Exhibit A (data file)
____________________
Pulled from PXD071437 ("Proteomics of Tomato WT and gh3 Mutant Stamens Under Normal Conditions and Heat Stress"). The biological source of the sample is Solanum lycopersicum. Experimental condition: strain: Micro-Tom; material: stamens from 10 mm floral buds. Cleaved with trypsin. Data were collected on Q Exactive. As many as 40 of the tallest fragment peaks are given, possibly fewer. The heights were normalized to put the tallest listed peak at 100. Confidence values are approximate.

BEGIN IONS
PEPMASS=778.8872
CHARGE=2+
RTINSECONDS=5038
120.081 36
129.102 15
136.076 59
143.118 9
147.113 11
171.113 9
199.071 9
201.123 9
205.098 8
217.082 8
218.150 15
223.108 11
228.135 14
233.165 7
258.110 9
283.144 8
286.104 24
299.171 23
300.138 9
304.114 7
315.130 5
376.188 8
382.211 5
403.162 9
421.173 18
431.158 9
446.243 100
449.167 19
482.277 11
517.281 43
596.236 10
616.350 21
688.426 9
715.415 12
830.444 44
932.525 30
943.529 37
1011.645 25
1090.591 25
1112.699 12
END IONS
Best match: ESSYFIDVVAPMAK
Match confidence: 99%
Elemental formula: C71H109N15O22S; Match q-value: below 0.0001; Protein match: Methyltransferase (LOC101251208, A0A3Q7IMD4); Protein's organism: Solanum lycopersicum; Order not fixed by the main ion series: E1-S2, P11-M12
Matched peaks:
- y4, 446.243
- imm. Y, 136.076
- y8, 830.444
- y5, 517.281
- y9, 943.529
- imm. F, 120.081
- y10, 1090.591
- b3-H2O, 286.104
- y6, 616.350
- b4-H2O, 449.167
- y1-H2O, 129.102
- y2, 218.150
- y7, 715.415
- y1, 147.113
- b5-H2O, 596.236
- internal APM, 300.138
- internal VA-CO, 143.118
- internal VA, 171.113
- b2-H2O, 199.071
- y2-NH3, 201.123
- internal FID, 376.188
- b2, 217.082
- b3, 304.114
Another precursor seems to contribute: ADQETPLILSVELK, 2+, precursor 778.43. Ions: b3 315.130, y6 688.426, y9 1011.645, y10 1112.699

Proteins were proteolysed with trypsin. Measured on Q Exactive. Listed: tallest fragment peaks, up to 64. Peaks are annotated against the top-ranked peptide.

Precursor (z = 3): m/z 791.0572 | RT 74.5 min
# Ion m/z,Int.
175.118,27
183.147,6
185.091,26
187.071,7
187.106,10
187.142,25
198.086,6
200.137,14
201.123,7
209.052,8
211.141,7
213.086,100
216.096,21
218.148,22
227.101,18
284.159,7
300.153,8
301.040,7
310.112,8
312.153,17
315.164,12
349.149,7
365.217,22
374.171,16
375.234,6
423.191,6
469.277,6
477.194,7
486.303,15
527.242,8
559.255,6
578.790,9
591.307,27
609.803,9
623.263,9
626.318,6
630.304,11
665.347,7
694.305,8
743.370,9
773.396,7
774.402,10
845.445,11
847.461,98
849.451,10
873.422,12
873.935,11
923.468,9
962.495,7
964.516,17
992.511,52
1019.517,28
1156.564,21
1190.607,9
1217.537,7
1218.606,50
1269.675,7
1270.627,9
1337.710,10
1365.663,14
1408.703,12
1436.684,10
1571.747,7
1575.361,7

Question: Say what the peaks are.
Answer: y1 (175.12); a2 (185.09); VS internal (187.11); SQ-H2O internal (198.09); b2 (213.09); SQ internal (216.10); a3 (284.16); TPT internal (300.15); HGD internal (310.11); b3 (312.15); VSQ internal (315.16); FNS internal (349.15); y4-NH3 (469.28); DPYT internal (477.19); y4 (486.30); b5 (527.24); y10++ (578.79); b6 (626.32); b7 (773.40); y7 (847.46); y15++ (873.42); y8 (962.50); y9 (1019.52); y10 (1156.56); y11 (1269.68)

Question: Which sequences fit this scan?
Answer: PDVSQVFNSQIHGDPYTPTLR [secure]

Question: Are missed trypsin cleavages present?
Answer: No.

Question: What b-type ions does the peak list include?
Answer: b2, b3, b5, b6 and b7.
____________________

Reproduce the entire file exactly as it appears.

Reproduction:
Pulled from PXD071437 ("Proteomics of Tomato WT and gh3 Mutant Stamens Under Normal Conditions and Heat Stress"). The biological source of the sample is Solanum lycopersicum. Experimental condition: strain: Micro-Tom; material: stamens from 10 mm floral buds. Cleaved with trypsin. Data were collected on Q Exactive. As many as 40 of the tallest fragment peaks are given, possibly fewer. The heights were normalized to put the tallest listed peak at 100. Confidence values are approximate.

BEGIN IONS
PEPMASS=778.8872
CHARGE=2+
RTINSECONDS=5038
120.081 36
129.102 15
136.076 59
143.118 9
147.113 11
171.113 9
199.071 9
201.123 9
205.098 8
217.082 8
218.150 15
223.108 11
228.135 14
233.165 7
258.110 9
283.144 8
286.104 24
299.171 23
300.138 9
304.114 7
315.130 5
376.188 8
382.211 5
403.162 9
421.173 18
431.158 9
446.243 100
449.167 19
482.277 11
517.281 43
596.236 10
616.350 21
688.426 9
715.415 12
830.444 44
932.525 30
943.529 37
1011.645 25
1090.591 25
1112.699 12
END IONS
Best match: ESSYFIDVVAPMAK
Match confidence: 99%
Elemental formula: C71H109N15O22S; Match q-value: below 0.0001; Protein match: Methyltransferase (LOC101251208, A0A3Q7IMD4); Protein's organism: Solanum lycopersicum; Order not fixed by the main ion series: E1-S2, P11-M12
Matched peaks:
- y4, 446.243
- imm. Y, 136.076
- y8, 830.444
- y5, 517.281
- y9, 943.529
- imm. F, 120.081
- y10, 1090.591
- b3-H2O, 286.104
- y6, 616.350
- b4-H2O, 449.167
- y1-H2O, 129.102
- y2, 218.150
- y7, 715.415
- y1, 147.113
- b5-H2O, 596.236
- internal APM, 300.138
- internal VA-CO, 143.118
- internal VA, 171.113
- b2-H2O, 199.071
- y2-NH3, 201.123
- internal FID, 376.188
- b2, 217.082
- b3, 304.114
Another precursor seems to contribute: ADQETPLILSVELK, 2+, precursor 778.43. Ions: b3 315.130, y6 688.426, y9 1011.645, y10 1112.699

Proteins were proteolysed with trypsin. Measured on Q Exactive. Listed: tallest fragment peaks, up to 64. Peaks are annotated against the top-ranked peptide.

Precursor (z = 3): m/z 791.0572 | RT 74.5 min
# Ion m/z,Int.
175.118,27
183.147,6
185.091,26
187.071,7
187.106,10
187.142,25
198.086,6
200.137,14
201.123,7
209.052,8
211.141,7
213.086,100
216.096,21
218.148,22
227.101,18
284.159,7
300.153,8
301.040,7
310.112,8
312.153,17
315.164,12
349.149,7
365.217,22
374.171,16
375.234,6
423.191,6
469.277,6
477.194,7
486.303,15
527.242,8
559.255,6
578.790,9
591.307,27
609.803,9
623.263,9
626.318,6
630.304,11
665.347,7
694.305,8
743.370,9
773.396,7
774.402,10
845.445,11
847.461,98
849.451,10
873.422,12
873.935,11
923.468,9
962.495,7
964.516,17
992.511,52
1019.517,28
1156.564,21
1190.607,9
1217.537,7
1218.606,50
1269.675,7
1270.627,9
1337.710,10
1365.663,14
1408.703,12
1436.684,10
1571.747,7
1575.361,7

Question: Say what the peaks are.
Answer: y1 (175.12); a2 (185.09); VS internal (187.11); SQ-H2O internal (198.09); b2 (213.09); SQ internal (216.10); a3 (284.16); TPT internal (300.15); HGD internal (310.11); b3 (312.15); VSQ internal (315.16); FNS internal (349.15); y4-NH3 (469.28); DPYT internal (477.19); y4 (486.30); b5 (527.24); y10++ (578.79); b6 (626.32); b7 (773.40); y7 (847.46); y15++ (873.42); y8 (962.50); y9 (1019.52); y10 (1156.56); y11 (1269.68)

Question: Which sequences fit this scan?
Answer: PDVSQVFNSQIHGDPYTPTLR [secure]

Question: Are missed trypsin cleavages present?
Answer: No.

Question: What b-type ions does the peak list include?
Answer: b2, b3, b5, b6 and b7.